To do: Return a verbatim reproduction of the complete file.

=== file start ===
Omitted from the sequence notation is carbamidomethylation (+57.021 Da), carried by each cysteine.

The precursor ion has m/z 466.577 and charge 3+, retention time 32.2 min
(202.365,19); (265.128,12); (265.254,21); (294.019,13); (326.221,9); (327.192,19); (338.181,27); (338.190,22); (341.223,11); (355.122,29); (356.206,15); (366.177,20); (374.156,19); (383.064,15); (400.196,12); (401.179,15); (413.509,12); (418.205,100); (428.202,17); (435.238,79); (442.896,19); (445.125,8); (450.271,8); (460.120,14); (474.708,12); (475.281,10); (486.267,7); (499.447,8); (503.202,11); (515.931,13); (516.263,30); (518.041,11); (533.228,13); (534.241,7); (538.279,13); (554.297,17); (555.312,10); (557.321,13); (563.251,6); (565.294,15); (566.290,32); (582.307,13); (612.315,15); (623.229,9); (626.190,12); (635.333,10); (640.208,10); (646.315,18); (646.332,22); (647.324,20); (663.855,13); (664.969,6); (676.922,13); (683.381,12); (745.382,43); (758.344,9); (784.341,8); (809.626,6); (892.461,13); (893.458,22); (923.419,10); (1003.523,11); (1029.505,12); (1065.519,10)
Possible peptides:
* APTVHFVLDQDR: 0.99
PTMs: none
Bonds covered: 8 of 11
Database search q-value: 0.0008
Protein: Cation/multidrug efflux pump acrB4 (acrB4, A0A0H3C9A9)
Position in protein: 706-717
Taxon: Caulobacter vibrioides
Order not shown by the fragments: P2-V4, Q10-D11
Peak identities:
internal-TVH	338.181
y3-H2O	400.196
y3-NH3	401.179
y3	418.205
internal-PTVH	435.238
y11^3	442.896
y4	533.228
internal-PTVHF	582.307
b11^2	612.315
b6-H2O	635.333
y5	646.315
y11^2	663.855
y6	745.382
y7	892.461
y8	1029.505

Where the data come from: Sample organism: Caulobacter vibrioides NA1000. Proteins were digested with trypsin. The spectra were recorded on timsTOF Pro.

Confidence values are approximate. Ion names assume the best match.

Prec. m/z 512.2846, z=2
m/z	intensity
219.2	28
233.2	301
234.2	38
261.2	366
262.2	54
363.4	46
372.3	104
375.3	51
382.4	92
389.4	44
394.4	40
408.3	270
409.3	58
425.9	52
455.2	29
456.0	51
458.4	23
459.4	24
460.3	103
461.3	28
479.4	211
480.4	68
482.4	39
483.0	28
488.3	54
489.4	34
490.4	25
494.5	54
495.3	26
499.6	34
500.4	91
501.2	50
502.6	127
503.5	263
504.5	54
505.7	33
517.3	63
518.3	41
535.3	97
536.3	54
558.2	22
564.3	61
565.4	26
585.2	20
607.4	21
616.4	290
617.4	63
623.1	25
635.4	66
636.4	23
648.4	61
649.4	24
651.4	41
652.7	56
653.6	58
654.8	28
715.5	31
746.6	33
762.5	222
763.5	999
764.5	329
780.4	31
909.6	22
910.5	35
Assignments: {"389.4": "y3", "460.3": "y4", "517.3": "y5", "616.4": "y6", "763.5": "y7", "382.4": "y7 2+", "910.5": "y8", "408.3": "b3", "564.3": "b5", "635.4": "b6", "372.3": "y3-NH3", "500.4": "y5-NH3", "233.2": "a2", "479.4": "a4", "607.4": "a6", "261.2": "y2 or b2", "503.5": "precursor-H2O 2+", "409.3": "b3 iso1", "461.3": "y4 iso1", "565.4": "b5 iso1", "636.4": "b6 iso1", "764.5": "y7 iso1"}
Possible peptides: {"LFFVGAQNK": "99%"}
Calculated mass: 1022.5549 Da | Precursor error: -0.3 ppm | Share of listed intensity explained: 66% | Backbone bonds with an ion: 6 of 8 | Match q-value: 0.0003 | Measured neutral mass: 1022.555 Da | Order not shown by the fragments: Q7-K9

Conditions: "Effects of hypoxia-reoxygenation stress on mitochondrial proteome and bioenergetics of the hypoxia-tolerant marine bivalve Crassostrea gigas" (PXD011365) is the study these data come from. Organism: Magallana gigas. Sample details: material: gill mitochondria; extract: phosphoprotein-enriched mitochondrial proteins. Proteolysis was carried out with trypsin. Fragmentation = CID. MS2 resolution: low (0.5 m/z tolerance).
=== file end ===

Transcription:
Omitted from the sequence notation is carbamidomethylation (+57.021 Da), carried by each cysteine.

The precursor ion has m/z 466.577 and charge 3+, retention time 32.2 min
(202.365,19); (265.128,12); (265.254,21); (294.019,13); (326.221,9); (327.192,19); (338.181,27); (338.190,22); (341.223,11); (355.122,29); (356.206,15); (366.177,20); (374.156,19); (383.064,15); (400.196,12); (401.179,15); (413.509,12); (418.205,100); (428.202,17); (435.238,79); (442.896,19); (445.125,8); (450.271,8); (460.120,14); (474.708,12); (475.281,10); (486.267,7); (499.447,8); (503.202,11); (515.931,13); (516.263,30); (518.041,11); (533.228,13); (534.241,7); (538.279,13); (554.297,17); (555.312,10); (557.321,13); (563.251,6); (565.294,15); (566.290,32); (582.307,13); (612.315,15); (623.229,9); (626.190,12); (635.333,10); (640.208,10); (646.315,18); (646.332,22); (647.324,20); (663.855,13); (664.969,6); (676.922,13); (683.381,12); (745.382,43); (758.344,9); (784.341,8); (809.626,6); (892.461,13); (893.458,22); (923.419,10); (1003.523,11); (1029.505,12); (1065.519,10)
Possible peptides:
* APTVHFVLDQDR: 0.99
PTMs: none
Bonds covered: 8 of 11
Database search q-value: 0.0008
Protein: Cation/multidrug efflux pump acrB4 (acrB4, A0A0H3C9A9)
Position in protein: 706-717
Taxon: Caulobacter vibrioides
Order not shown by the fragments: P2-V4, Q10-D11
Peak identities:
internal-TVH	338.181
y3-H2O	400.196
y3-NH3	401.179
y3	418.205
internal-PTVH	435.238
y11^3	442.896
y4	533.228
internal-PTVHF	582.307
b11^2	612.315
b6-H2O	635.333
y5	646.315
y11^2	663.855
y6	745.382
y7	892.461
y8	1029.505

Where the data come from: Sample organism: Caulobacter vibrioides NA1000. Proteins were digested with trypsin. The spectra were recorded on timsTOF Pro.

Confidence values are approximate. Ion names assume the best match.

Prec. m/z 512.2846, z=2
m/z	intensity
219.2	28
233.2	301
234.2	38
261.2	366
262.2	54
363.4	46
372.3	104
375.3	51
382.4	92
389.4	44
394.4	40
408.3	270
409.3	58
425.9	52
455.2	29
456.0	51
458.4	23
459.4	24
460.3	103
461.3	28
479.4	211
480.4	68
482.4	39
483.0	28
488.3	54
489.4	34
490.4	25
494.5	54
495.3	26
499.6	34
500.4	91
501.2	50
502.6	127
503.5	263
504.5	54
505.7	33
517.3	63
518.3	41
535.3	97
536.3	54
558.2	22
564.3	61
565.4	26
585.2	20
607.4	21
616.4	290
617.4	63
623.1	25
635.4	66
636.4	23
648.4	61
649.4	24
651.4	41
652.7	56
653.6	58
654.8	28
715.5	31
746.6	33
762.5	222
763.5	999
764.5	329
780.4	31
909.6	22
910.5	35
Assignments: {"389.4": "y3", "460.3": "y4", "517.3": "y5", "616.4": "y6", "763.5": "y7", "382.4": "y7 2+", "910.5": "y8", "408.3": "b3", "564.3": "b5", "635.4": "b6", "372.3": "y3-NH3", "500.4": "y5-NH3", "233.2": "a2", "479.4": "a4", "607.4": "a6", "261.2": "y2 or b2", "503.5": "precursor-H2O 2+", "409.3": "b3 iso1", "461.3": "y4 iso1", "565.4": "b5 iso1", "636.4": "b6 iso1", "764.5": "y7 iso1"}
Possible peptides: {"LFFVGAQNK": "99%"}
Calculated mass: 1022.5549 Da | Precursor error: -0.3 ppm | Share of listed intensity explained: 66% | Backbone bonds with an ion: 6 of 8 | Match q-value: 0.0003 | Measured neutral mass: 1022.555 Da | Order not shown by the fragments: Q7-K9

Conditions: "Effects of hypoxia-reoxygenation stress on mitochondrial proteome and bioenergetics of the hypoxia-tolerant marine bivalve Crassostrea gigas" (PXD011365) is the study these data come from. Organism: Magallana gigas. Sample details: material: gill mitochondria; extract: phosphoprotein-enriched mitochondrial proteins. Proteolysis was carried out with trypsin. Fragmentation = CID. MS2 resolution: low (0.5 m/z tolerance).